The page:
Audio: The 15 Awesome SXSW Interactive Panels Every Journalist Should Listen To

If you're a journalist in the trenches, chances are you're too busy and too poor to attend (and your publisher is too poor to send you to) SXSW Interactive, the annual to-do where all the smart, well-funded bastards go to interact with other smart, well-funded bastards who can afford to think for five minutes about how to get us all out of this goddamn mess we're in. 

That doesn't mean you can't eavesdrop. SXSW podcasts the shit out of its panels and keynotes -- and as someone who goes nearly every year (but not this year), I'll tell you a dirty little secret: if you're willing to spend the next few weeks listening, you can get almost as much out of Austin as the muckety-mucks who actually attend. And all 15 of the panels I've linked to below are already available on-demand for your iPod/iPhone/desktop -- so right-click and get future-ing. 

THE FUTURE OF THE NEW YORK TIMES. Executive editor Jill Abramson spills the Grey Lady's secrets to future-of-journalism guru Evan Smith, whose Texas Tribune is making everyone else look bad by getting the whole digital-news thing right. [Download MP3

JOURNALISM FOR THE 99 PERCENT: A PENNY PRESS FOR THE DIGITAL AGE. Fact: of the Americans who make less than $75,000 per year, less than half go online for news. Can anyone make digital journalism for the blue-collar user? Among the academics, newspeople, and entrepreneurs determined to find an answer is former Berkman Center fellow Tom Stites, who is developing a pilot project in working-class Haverhill, Massachusetts based on a consumer co-op model. [Download MP3]

TWITTER KILLED THE SPORTS REPORTER. CBS Sports's Bruce Feldman and Sports Illustrated's Richard Deitsch try to come to terms with getting scooped by their sources -- a phenomenon which most reporters will tell you isn't confined to sports. The Atlantic Wire's Dashiell Bennett moderates. [Download MP3

SECOND SCREENS: COVERING LIVE EVENTS BETTER. Because everybody watches TV with the Twitter on now. The New York Times's deputy interactive editor Brian Hamman and culture editor Julie Bloom discuss strategies, fails, and successes of live-event coverage with editor in chief Patrick Stiegman. [Download MP3]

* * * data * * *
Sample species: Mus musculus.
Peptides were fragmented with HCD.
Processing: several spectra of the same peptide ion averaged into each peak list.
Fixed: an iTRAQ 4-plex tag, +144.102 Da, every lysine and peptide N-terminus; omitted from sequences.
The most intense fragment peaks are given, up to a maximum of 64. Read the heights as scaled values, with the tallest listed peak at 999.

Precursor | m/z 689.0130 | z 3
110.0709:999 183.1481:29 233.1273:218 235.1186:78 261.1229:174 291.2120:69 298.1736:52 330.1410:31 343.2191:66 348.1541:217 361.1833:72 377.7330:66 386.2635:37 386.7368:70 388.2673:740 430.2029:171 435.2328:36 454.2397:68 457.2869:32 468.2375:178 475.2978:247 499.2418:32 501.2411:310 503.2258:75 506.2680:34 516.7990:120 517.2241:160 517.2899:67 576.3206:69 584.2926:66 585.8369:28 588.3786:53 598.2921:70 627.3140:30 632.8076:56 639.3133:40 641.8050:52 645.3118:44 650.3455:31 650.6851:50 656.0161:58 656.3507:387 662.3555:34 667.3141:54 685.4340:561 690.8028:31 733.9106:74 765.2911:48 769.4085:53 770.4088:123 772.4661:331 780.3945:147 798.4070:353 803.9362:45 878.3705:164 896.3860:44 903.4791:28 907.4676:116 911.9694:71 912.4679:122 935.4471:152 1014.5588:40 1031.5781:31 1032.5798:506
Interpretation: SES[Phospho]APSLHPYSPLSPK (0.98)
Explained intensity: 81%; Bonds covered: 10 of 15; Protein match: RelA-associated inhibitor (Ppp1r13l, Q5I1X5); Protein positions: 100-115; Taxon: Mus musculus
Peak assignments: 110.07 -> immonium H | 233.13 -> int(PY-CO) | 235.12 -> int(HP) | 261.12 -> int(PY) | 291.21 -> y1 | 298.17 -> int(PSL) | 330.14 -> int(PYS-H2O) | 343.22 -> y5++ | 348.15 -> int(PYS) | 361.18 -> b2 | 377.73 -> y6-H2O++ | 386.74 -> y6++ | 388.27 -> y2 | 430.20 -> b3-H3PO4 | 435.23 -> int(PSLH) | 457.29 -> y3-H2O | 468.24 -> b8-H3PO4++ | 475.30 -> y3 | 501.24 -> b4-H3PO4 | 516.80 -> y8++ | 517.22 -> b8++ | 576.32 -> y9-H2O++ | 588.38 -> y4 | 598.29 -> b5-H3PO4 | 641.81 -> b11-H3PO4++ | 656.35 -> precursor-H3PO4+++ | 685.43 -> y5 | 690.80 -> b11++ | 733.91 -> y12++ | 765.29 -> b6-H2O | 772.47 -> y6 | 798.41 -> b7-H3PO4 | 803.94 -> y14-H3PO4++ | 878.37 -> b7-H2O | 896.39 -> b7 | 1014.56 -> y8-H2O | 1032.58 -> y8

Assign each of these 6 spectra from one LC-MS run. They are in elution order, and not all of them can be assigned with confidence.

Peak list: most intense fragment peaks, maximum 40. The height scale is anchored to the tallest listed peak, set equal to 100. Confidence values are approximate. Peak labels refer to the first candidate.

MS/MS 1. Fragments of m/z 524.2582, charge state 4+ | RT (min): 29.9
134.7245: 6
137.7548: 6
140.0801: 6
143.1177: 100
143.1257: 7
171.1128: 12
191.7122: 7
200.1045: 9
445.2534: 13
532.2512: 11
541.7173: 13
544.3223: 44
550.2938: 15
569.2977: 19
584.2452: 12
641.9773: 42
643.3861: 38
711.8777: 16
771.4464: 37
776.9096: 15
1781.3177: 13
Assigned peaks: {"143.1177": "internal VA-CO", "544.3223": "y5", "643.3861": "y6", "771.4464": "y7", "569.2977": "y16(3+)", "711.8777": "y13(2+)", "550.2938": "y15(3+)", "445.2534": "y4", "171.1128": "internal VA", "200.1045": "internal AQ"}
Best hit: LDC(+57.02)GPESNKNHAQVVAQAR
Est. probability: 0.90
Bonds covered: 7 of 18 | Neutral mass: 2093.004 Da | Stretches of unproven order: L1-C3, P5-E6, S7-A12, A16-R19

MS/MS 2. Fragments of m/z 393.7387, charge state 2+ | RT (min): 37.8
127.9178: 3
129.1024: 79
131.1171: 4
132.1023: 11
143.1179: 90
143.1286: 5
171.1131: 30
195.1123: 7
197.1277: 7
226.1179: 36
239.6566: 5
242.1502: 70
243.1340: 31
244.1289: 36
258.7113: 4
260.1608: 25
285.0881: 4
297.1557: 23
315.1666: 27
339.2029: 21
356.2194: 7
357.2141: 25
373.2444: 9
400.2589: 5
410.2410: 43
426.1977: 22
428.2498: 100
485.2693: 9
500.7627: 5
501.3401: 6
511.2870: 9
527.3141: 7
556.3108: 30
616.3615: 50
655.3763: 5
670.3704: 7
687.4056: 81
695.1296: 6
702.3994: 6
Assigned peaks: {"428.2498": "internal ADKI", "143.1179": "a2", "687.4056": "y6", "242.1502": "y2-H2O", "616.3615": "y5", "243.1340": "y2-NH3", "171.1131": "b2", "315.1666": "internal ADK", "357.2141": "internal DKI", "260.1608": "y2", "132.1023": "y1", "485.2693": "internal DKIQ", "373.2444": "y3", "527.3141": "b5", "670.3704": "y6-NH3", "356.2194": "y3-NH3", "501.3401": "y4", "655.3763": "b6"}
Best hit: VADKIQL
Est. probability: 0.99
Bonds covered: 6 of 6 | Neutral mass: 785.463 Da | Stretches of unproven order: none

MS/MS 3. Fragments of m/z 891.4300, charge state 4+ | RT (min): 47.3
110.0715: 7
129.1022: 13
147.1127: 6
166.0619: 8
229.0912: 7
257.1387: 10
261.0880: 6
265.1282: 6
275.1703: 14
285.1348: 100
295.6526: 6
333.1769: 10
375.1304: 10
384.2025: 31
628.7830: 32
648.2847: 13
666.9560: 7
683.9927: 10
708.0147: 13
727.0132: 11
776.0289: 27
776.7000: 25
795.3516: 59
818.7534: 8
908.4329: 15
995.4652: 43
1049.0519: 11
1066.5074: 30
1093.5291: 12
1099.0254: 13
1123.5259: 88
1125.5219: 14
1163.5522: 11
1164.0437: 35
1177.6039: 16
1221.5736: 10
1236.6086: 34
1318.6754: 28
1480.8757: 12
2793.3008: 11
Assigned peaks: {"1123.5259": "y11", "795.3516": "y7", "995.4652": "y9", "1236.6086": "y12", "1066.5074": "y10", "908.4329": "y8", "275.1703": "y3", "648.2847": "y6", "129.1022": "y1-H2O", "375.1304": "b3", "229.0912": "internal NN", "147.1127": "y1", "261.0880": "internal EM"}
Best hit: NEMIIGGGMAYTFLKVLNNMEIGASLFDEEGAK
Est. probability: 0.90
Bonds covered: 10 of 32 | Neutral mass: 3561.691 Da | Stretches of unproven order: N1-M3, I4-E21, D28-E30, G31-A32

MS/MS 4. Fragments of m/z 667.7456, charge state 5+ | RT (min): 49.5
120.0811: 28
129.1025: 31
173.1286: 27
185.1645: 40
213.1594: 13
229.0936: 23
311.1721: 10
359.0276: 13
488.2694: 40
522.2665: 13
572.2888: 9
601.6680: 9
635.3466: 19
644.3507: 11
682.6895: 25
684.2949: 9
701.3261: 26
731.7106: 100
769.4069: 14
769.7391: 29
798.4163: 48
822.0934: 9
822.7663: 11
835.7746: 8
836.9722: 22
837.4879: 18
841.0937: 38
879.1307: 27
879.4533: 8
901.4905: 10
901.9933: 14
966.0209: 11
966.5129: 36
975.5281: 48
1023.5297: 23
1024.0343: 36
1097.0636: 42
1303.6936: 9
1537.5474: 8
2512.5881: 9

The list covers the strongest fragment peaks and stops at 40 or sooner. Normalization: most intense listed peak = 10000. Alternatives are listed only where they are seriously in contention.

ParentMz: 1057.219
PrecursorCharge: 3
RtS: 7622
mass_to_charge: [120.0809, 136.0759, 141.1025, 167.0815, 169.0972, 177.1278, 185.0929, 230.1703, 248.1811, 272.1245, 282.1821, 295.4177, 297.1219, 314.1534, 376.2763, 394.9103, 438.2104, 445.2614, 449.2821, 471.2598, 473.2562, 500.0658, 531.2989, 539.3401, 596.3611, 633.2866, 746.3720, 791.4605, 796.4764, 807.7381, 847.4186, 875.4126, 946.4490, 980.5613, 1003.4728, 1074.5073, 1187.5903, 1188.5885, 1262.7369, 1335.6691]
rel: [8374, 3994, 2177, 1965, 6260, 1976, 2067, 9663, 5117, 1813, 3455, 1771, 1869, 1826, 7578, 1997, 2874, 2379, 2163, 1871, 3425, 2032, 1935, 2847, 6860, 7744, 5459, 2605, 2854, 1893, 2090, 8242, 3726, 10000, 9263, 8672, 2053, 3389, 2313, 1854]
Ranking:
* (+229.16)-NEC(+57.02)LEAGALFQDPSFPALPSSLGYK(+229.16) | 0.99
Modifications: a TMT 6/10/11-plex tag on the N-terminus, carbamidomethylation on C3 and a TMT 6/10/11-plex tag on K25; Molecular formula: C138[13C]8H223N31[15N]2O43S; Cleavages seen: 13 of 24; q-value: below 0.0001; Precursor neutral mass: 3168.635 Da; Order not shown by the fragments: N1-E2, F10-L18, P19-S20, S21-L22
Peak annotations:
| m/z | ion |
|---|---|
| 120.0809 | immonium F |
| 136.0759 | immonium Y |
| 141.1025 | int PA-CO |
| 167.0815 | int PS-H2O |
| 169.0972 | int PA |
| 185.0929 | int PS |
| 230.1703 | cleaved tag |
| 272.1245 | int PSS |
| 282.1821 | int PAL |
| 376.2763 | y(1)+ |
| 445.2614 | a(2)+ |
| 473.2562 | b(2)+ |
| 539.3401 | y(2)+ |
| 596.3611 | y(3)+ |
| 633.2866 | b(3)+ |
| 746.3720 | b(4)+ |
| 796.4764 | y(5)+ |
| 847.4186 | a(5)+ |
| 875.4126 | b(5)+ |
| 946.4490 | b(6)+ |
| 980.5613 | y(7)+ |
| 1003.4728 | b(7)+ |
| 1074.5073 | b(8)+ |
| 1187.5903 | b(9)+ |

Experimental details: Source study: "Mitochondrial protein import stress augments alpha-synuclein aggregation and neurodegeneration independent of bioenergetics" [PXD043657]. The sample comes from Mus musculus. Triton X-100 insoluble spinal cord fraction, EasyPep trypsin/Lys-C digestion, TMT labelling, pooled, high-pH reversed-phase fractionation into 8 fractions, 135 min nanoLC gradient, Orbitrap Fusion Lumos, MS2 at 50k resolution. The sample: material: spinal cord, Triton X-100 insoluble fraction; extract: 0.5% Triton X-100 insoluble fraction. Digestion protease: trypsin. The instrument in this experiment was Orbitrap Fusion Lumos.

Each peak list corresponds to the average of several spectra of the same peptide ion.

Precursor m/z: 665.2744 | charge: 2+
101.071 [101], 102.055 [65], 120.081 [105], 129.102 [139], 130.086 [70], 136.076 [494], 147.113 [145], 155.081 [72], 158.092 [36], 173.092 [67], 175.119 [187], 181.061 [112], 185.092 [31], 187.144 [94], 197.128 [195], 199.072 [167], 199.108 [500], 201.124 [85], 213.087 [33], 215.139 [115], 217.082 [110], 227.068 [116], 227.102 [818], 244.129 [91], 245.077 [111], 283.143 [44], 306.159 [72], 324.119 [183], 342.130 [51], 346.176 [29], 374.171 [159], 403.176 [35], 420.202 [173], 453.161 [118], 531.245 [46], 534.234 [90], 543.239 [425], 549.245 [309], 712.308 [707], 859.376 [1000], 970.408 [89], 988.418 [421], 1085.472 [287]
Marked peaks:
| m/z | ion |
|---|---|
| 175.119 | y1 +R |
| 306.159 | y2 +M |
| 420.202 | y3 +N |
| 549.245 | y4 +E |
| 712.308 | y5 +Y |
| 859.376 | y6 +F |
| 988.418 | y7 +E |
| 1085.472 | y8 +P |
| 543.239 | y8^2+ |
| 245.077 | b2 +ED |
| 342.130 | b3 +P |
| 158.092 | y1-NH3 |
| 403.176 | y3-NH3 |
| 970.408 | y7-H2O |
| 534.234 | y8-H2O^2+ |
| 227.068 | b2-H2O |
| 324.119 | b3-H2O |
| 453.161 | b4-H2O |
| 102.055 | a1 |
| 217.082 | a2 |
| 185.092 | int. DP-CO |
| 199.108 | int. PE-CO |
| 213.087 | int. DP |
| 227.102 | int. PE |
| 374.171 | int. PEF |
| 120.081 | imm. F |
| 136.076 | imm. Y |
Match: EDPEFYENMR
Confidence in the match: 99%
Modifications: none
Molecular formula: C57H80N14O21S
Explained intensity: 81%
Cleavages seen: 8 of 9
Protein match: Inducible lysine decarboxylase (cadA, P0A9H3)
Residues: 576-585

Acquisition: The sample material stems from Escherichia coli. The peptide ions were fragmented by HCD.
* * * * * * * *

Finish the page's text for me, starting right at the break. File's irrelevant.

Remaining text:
AUDIENCE WANTS AND NEEDS IN NEWS. Want to drive an old-school front-page editor nuts? Start talking about how the internet provides all kinds of new ways to measure what the audience wants. [Old school news guy reading this: "I DON'T GIVE A FUCK WHAT THE READER WANTS! HE'LL TAKE WHAT I GIVE HIM!"] The people behind iPad reader/aggregator/magazines Evri and Pulse discuss how they're giving audiences more control over what news they see -- and balancing audience choice with good old fashioned newspaper-like serendipity. [Download MP3]

THE CURATORS AND THE CURATED. Page One star David Carr is incapable of not being entertaining on panels like this -- and here he's joined by co-founder Max Linsky and MIT Futures of Entertainment fellow Maria Popova, whose proposed system for standardized attribution has been the talk of news orgs at SXSW. [Download MP3]

BIG BUSINESS: THE FUTURE OF MARIJUANA JOURNALISM. Craigslist killed the classifieds and nearly took a bunch of newspapers with it. But in the wake of legalized medical marijuana in Colorado, our alt-weekly friends at the Denver Westword have stumbled onto an enormous, potentially industry-saving lifeline: pot ads. With a huge injection of weed money has come an impetus for high-minded coverage -- including the world's greatest job title, The Guy Who Smokes And Reviews Different Brands of Chronic. Here's what That Guy and That Newspaper have to say for themselves. [Download MP3

WHAT JOURNALISM CAN LEARN FROM SCIENCE. The Economist's Gideon Lichfield and NPR digital strategist Matt Thompson examine how new developments in data and accountability are helping take the guesswork out of sourcing -- and suggest ways that newsgathering can become more "replicable, trackable, and reliable." Somewhere, David Carr is having a seizure. [Download MP3]

TWEETING OSAMA'S DEATH: FROM CITIZEN TO JOURNALIST. Sohaib Athar -- better known as That Guy Who Accidentally Tweeted The US Raid On Bin Laden's Compound -- makes his first US appearance since scoring the scoop of the century. Poynter Institute managing editor Steve Myers is along to make it less of a ROFLcon appearance and more of a case study. Is there such a thing as a celebrity citizen journalist? There is now.[Download MP3]